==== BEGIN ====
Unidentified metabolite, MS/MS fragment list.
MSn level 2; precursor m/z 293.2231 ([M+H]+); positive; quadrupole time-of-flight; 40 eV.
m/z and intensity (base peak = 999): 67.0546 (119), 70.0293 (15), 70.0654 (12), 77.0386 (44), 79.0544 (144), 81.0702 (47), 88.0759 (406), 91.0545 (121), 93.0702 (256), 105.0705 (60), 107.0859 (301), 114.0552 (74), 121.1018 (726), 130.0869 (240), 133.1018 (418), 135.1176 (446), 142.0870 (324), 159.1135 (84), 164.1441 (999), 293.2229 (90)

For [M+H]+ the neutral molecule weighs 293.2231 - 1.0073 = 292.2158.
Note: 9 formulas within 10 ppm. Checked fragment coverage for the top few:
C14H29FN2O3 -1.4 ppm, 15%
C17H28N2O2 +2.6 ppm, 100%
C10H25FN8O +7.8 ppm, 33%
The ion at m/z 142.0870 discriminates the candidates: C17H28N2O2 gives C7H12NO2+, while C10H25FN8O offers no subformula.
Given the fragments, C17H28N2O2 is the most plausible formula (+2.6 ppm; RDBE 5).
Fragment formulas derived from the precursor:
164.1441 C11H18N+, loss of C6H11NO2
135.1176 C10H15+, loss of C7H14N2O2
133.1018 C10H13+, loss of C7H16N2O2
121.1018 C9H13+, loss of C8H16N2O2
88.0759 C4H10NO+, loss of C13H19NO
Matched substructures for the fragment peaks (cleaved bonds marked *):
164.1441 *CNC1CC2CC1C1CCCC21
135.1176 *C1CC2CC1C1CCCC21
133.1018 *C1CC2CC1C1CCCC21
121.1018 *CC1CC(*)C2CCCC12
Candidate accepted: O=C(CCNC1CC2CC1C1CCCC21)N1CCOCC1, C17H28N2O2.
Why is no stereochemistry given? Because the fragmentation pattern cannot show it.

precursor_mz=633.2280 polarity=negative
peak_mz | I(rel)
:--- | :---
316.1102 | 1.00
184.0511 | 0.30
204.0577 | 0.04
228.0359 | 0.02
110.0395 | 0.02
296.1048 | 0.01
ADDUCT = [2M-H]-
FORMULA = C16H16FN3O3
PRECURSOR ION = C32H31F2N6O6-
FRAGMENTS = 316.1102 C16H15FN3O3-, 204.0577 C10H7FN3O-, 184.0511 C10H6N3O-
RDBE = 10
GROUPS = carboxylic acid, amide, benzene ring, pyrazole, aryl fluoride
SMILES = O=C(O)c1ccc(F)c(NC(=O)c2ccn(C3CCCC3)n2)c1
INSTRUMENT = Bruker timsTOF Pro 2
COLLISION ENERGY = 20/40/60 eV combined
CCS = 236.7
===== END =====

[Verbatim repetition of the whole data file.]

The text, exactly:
Unidentified metabolite, MS/MS fragment list.
MSn level 2; precursor m/z 293.2231 ([M+H]+); positive; quadrupole time-of-flight; 40 eV.
m/z and intensity (base peak = 999): 67.0546 (119), 70.0293 (15), 70.0654 (12), 77.0386 (44), 79.0544 (144), 81.0702 (47), 88.0759 (406), 91.0545 (121), 93.0702 (256), 105.0705 (60), 107.0859 (301), 114.0552 (74), 121.1018 (726), 130.0869 (240), 133.1018 (418), 135.1176 (446), 142.0870 (324), 159.1135 (84), 164.1441 (999), 293.2229 (90)

For [M+H]+ the neutral molecule weighs 293.2231 - 1.0073 = 292.2158.
Note: 9 formulas within 10 ppm. Checked fragment coverage for the top few:
C14H29FN2O3 -1.4 ppm, 15%
C17H28N2O2 +2.6 ppm, 100%
C10H25FN8O +7.8 ppm, 33%
The ion at m/z 142.0870 discriminates the candidates: C17H28N2O2 gives C7H12NO2+, while C10H25FN8O offers no subformula.
Given the fragments, C17H28N2O2 is the most plausible formula (+2.6 ppm; RDBE 5).
Fragment formulas derived from the precursor:
164.1441 C11H18N+, loss of C6H11NO2
135.1176 C10H15+, loss of C7H14N2O2
133.1018 C10H13+, loss of C7H16N2O2
121.1018 C9H13+, loss of C8H16N2O2
88.0759 C4H10NO+, loss of C13H19NO
Matched substructures for the fragment peaks (cleaved bonds marked *):
164.1441 *CNC1CC2CC1C1CCCC21
135.1176 *C1CC2CC1C1CCCC21
133.1018 *C1CC2CC1C1CCCC21
121.1018 *CC1CC(*)C2CCCC12
Candidate accepted: O=C(CCNC1CC2CC1C1CCCC21)N1CCOCC1, C17H28N2O2.
Why is no stereochemistry given? Because the fragmentation pattern cannot show it.

precursor_mz=633.2280 polarity=negative
peak_mz | I(rel)
:--- | :---
316.1102 | 1.00
184.0511 | 0.30
204.0577 | 0.04
228.0359 | 0.02
110.0395 | 0.02
296.1048 | 0.01
ADDUCT = [2M-H]-
FORMULA = C16H16FN3O3
PRECURSOR ION = C32H31F2N6O6-
FRAGMENTS = 316.1102 C16H15FN3O3-, 204.0577 C10H7FN3O-, 184.0511 C10H6N3O-
RDBE = 10
GROUPS = carboxylic acid, amide, benzene ring, pyrazole, aryl fluoride
SMILES = O=C(O)c1ccc(F)c(NC(=O)c2ccn(C3CCCC3)n2)c1
INSTRUMENT = Bruker timsTOF Pro 2
COLLISION ENERGY = 20/40/60 eV combined
CCS = 236.7